Jonathan Trembley: Tiger Woods and King Edward VIII: When a Personal Problem Becomes a National Dilemma
For two months now, golf superstar Tiger Woods has had to contend with a media whirlwind surrounding his alleged multiples infidelities and possible spousal abuse by his wife. These highly personal problems are probably difficult enough to deal with without the constant hounding of paparazzi and continuous coverage by a media world that seems stuck in a perpetual ‘slow news day’. That being said, no one could tell the media and the celebrity-idolizing populations of the world to ‘mind their own business’ simply because that is exactly what they are doing. It has been revealed that, beginning with Mr. Woods troubles and compounded by both his hiatus from professional golf and by the withdrawal of several of his important sponsors, the Tiger Woods Affair has officially cost the American economy over $12 billion dollars.
The alleged sleeping around and battering of the highly public figure have indeed become the problem of every American; and by extension, it has become the problem of everyone on earth. With only thirteen years of professional sport under his belt, Tiger Woods has become one of the most legendary golf and dare I say sports stars of all time. It is understandable that he must deal with the unwanted attention that comes as a side-effect of wealth and power. This, however, is something public figures do not understand and indeed refuse to accept. Such is the case now with an athlete that may cause the need for other governmental bailout and such was the case in 1930s England.
The Reluctant King
George V was King of England from 1910 to 1936 and like all good things, his reign came to an abrupt end in 1936 (due to lung disease). His successor would of course be his eldest son (King Edward VIII), a man whom, we assume, had all the time in the world to prepare for this day and the incredible burdens and responsibilities that came with it. People envied his position of power and everyone saw the new monarch as one the most important and influential men in the world, that is, everyone but Edward.
On the 20th of January 1936, Edward became King of the United Kingdom and of the British Dominions as well as Emperor of India, a hefty title indeed. He was immediately an able administrator and a dignified head of state although his public persona remained wanting. Unwilling to sacrifice personal ambition and whims, Edward was never very intimate with the media of the time and indeed took decisions that pushed newspapers into the realm of destructive gossip and wild speculation. He was declared “pro-Nazi’, secretly at first and eventually, it was shouted from the rooftops. Edward seemingly did not care what his people thought of him and didn’t even care to refute the accusation. Furthermore, he continued his preoccupation with exclusively personal affairs so far as to propose marriage to a woman named Wallis Simpson. This woman had been unknown to the public yet would become Queen of England. As if the English (and everyone under British dominion) weren’t irked enough, Mrs. Simpsons was not only divorced (twice) but was also an American! The British Prime Minister (Baldwin) simply refused and condoned the marriage, a union unfit of such an important public figure.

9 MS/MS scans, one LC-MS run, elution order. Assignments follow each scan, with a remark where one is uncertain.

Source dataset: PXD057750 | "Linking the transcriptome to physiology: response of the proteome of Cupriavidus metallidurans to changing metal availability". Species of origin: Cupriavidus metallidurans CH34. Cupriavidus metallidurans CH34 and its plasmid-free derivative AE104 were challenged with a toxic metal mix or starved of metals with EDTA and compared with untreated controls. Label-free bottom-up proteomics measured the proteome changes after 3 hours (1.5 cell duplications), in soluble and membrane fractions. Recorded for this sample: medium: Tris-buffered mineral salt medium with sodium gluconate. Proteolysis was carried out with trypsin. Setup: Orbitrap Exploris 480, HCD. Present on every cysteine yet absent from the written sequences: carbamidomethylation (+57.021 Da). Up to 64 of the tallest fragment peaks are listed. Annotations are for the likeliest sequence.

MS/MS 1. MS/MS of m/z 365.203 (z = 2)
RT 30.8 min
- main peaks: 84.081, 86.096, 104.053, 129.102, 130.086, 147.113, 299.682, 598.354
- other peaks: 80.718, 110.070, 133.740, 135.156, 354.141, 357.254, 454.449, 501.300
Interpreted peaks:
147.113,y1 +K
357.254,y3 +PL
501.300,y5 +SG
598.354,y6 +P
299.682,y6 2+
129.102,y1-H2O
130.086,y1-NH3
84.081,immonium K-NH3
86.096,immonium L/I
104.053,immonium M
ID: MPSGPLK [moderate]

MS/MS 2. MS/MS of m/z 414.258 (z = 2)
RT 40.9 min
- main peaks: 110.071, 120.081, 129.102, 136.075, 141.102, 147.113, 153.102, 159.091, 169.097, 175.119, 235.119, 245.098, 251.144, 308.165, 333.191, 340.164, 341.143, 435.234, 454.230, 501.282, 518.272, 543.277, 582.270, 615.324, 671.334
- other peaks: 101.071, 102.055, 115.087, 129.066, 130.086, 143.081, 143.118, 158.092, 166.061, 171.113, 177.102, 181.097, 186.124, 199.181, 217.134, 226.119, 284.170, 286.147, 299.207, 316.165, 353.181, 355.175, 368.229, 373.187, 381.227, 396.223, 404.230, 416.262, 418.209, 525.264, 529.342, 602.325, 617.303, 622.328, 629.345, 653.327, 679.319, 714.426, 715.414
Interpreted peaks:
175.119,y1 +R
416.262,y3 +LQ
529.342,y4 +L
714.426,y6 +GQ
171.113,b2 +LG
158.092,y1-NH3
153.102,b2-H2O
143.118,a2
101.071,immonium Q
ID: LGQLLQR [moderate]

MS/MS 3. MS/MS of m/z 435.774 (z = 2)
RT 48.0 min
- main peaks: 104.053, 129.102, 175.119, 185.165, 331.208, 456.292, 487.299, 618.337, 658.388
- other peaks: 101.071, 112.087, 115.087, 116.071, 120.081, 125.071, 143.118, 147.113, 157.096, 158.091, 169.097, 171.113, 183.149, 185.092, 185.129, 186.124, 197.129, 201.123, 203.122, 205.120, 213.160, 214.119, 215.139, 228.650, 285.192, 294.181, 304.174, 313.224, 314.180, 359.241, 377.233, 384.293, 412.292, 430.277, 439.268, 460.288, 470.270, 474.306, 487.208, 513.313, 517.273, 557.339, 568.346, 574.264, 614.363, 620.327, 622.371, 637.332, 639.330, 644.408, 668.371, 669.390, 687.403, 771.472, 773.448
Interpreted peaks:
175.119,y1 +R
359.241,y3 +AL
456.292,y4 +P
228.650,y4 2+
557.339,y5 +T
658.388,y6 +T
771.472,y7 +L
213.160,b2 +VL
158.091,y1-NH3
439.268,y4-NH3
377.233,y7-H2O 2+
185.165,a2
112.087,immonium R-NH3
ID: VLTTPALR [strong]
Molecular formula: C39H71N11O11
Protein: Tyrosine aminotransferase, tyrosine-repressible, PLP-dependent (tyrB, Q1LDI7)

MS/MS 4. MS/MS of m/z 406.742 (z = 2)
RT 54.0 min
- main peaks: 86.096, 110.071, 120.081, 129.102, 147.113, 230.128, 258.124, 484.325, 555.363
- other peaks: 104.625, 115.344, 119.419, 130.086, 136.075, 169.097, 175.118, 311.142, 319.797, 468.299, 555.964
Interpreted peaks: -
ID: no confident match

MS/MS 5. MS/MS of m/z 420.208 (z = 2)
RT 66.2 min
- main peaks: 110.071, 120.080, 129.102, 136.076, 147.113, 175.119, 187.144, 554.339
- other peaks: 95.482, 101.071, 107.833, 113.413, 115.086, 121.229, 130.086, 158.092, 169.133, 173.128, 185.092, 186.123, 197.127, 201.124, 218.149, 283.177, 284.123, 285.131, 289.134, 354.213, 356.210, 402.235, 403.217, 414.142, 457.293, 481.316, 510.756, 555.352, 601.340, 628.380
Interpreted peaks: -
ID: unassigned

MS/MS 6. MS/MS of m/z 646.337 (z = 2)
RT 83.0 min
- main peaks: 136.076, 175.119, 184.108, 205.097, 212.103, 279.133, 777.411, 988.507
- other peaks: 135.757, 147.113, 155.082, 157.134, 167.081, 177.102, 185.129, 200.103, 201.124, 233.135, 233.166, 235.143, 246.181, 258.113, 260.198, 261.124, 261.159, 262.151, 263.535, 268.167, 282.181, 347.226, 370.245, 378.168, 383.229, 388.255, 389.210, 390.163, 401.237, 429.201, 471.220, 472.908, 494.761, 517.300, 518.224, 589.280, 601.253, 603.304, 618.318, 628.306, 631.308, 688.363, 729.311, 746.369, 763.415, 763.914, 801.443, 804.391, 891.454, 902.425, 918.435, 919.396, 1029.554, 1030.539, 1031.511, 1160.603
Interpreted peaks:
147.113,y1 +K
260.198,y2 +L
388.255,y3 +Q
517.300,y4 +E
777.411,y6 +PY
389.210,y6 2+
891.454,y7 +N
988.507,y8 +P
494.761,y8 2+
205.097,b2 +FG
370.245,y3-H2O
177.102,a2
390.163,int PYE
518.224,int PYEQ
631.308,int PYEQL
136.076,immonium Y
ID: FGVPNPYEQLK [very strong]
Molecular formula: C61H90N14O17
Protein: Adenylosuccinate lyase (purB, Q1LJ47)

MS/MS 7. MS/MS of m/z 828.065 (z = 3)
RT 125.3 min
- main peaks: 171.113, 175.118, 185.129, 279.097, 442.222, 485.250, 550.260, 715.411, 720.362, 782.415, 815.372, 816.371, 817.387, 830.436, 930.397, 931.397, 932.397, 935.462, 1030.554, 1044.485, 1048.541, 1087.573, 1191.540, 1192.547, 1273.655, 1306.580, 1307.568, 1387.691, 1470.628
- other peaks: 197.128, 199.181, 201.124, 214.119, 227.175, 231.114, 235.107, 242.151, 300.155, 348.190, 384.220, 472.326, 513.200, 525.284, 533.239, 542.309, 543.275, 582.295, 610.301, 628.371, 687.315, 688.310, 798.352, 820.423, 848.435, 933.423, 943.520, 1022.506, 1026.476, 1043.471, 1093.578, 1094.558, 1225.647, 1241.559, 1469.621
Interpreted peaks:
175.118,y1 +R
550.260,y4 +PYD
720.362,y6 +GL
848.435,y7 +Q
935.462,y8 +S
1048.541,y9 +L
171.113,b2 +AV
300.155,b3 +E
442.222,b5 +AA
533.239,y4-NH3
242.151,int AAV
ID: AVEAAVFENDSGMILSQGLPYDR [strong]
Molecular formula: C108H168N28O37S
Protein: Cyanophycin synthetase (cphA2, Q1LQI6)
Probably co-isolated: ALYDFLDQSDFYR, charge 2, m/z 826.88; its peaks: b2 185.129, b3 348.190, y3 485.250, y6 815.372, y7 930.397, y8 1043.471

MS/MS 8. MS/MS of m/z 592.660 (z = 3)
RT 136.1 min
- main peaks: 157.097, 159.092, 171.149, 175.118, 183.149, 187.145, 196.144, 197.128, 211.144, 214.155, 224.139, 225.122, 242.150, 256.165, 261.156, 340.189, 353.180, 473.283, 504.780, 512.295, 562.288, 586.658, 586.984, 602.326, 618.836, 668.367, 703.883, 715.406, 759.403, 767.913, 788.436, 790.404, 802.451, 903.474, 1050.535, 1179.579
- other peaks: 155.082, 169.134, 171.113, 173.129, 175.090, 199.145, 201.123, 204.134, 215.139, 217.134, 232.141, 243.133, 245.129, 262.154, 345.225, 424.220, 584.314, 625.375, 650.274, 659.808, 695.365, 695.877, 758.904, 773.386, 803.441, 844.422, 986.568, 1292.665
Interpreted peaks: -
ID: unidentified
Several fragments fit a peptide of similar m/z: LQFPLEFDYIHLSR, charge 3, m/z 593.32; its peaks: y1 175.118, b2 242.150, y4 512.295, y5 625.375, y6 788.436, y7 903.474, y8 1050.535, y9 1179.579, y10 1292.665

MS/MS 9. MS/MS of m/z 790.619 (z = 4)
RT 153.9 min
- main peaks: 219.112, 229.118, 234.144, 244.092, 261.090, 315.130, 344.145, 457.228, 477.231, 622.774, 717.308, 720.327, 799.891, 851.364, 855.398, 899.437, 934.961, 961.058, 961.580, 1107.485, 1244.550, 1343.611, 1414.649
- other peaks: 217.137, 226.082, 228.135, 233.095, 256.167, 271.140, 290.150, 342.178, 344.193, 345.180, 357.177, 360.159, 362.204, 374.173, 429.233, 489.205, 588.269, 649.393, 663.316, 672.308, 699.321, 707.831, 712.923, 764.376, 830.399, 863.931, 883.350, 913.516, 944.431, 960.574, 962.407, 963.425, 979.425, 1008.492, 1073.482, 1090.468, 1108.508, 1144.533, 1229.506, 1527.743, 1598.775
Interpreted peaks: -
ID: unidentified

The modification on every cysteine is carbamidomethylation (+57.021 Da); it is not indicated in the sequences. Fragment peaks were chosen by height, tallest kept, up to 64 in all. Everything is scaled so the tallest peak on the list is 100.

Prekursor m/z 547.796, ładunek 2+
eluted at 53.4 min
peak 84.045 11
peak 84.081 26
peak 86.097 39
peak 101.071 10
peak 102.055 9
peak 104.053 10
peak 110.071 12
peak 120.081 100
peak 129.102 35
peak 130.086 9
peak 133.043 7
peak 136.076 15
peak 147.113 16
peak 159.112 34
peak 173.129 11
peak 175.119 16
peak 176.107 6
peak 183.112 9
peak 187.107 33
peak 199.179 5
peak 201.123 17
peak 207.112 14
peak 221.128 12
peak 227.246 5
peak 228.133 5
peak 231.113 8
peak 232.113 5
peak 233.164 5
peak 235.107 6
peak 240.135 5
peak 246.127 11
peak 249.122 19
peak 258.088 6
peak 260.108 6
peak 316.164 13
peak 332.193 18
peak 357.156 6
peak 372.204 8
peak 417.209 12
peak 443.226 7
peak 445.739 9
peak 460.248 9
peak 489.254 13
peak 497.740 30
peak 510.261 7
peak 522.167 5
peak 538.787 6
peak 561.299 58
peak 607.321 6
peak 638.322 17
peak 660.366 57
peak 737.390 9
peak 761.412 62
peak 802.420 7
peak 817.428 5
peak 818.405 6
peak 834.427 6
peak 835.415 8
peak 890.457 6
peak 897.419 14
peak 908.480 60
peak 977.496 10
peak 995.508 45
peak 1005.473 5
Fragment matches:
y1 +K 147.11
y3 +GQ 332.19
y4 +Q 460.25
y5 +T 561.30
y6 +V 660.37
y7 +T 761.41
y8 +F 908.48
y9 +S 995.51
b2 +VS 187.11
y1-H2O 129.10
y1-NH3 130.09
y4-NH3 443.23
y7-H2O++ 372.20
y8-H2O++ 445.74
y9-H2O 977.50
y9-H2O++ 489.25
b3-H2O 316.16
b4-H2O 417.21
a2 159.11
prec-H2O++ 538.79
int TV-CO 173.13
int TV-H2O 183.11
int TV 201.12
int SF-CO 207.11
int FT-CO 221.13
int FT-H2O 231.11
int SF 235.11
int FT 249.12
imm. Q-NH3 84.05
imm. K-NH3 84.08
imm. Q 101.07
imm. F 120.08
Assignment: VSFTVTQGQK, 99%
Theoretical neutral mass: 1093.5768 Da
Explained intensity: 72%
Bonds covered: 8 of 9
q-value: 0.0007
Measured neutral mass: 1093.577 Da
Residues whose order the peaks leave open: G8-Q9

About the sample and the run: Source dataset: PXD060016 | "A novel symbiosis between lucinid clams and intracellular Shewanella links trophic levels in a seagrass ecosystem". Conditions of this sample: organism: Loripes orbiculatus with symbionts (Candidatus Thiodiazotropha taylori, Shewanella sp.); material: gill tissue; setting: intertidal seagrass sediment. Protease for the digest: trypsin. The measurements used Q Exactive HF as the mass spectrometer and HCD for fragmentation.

What happened next was unassumingly as selfish as Tiger Woods retreating from public life and making the economy nosedive a little more…King Edward VIII abdicated as Crown of England. After 10 months on the most important and far-reaching throne on earth, he stepped down in order to be with Mrs. Simpson and in order to live in peace. A part of us may think he is a human being with a full right to happiness; in December 1936 however, the British peoples did not see it this way. The following days, months and years after saw an intense constitutional crisis that very nearly abolished British monarchy (a 1000 year-old institution) altogether. The people eventually got through it, but it is amazing to see the decision of one (very public) man could plunge millions of people so deep into national dilemma.
In conclusion, Tiger Woods, much like King Edward VIII, must always think of the larger ramifications of his actions. By signing that first million dollar contract, there is an invisible clause that condemns all singers, actors, sports stars, politicians, etc. to a life of constant scrutiny along with an unfaltering responsibility to live in a way that is least harmful to society. That being said, I reiterate my statement that these public figures rarely understand this responsibility and, as we have seen, seldom accept its inevitability.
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